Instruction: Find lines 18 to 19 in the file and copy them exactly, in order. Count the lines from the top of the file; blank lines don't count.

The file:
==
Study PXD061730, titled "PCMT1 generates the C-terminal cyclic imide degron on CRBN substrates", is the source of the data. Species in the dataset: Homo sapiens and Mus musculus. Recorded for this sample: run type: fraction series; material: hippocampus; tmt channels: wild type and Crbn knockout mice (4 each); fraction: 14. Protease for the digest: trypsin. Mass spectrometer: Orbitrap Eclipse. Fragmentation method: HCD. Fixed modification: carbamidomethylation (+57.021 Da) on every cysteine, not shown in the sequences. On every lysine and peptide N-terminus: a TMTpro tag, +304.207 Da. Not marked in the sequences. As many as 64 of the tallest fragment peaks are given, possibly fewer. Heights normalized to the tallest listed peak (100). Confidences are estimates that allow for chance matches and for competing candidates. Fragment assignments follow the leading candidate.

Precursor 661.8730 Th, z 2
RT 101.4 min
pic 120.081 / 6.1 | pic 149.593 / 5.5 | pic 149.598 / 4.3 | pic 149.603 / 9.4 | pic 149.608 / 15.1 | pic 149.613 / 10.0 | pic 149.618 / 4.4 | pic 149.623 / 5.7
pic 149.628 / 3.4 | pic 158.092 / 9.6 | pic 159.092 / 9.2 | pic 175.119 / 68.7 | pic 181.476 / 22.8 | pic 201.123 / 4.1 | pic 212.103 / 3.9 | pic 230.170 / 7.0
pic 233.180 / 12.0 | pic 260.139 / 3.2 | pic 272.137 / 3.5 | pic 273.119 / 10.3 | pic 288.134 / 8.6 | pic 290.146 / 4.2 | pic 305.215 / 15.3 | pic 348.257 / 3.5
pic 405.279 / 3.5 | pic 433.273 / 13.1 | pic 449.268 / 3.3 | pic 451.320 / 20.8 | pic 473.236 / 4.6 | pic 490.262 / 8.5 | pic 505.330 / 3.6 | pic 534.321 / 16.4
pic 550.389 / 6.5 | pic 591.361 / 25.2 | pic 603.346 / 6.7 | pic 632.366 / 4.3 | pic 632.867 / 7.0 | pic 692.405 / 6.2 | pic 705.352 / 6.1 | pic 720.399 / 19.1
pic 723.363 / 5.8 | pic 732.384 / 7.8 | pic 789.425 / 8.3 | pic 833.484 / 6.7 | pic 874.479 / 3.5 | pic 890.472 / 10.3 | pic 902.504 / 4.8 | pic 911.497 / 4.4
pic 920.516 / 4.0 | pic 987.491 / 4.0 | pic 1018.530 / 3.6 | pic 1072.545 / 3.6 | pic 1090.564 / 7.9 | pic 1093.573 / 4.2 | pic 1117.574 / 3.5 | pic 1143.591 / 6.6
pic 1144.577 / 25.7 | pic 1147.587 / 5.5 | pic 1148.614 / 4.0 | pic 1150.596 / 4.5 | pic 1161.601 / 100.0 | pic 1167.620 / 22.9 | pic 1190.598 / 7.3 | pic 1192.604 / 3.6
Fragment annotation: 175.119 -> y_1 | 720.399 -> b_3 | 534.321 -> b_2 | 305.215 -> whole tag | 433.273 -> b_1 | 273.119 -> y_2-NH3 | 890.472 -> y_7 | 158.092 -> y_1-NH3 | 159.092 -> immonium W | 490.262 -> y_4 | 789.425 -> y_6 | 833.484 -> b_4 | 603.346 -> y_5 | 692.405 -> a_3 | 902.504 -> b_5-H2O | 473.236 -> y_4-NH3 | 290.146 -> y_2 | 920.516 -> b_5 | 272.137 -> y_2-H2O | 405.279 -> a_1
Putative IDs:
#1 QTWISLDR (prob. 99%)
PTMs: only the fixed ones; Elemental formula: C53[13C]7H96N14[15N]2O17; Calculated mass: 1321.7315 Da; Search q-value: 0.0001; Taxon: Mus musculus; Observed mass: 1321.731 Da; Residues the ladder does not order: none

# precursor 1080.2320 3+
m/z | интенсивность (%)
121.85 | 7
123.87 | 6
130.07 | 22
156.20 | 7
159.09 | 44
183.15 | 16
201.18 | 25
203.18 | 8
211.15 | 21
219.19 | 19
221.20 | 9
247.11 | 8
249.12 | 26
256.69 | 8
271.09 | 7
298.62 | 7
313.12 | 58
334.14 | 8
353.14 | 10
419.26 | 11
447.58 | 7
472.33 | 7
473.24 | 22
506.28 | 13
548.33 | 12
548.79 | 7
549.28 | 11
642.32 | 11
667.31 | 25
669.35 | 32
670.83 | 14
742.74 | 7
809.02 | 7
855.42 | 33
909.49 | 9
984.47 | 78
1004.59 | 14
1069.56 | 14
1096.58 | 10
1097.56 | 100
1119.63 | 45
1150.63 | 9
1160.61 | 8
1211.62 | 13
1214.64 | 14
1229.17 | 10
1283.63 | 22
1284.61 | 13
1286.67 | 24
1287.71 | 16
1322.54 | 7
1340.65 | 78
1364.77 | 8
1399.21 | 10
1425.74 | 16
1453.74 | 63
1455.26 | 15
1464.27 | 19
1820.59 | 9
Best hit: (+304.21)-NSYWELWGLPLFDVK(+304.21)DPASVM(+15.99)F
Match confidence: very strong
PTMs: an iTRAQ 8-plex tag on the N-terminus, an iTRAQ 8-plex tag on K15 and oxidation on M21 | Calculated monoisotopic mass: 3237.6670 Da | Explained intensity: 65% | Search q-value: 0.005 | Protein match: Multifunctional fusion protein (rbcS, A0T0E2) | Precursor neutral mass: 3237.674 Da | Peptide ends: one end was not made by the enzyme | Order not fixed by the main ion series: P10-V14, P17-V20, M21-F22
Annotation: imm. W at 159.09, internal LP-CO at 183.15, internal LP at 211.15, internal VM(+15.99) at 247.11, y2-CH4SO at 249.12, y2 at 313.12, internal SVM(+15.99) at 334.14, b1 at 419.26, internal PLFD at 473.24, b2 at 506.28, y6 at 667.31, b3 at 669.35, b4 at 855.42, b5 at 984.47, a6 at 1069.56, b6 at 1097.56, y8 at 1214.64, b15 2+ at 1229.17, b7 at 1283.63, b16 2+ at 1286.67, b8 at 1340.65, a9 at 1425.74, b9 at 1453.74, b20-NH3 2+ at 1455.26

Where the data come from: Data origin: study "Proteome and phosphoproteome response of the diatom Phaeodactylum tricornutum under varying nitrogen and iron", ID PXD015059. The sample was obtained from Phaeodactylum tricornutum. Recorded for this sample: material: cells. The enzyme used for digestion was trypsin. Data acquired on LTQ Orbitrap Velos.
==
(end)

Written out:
121.85 | 7
123.87 | 6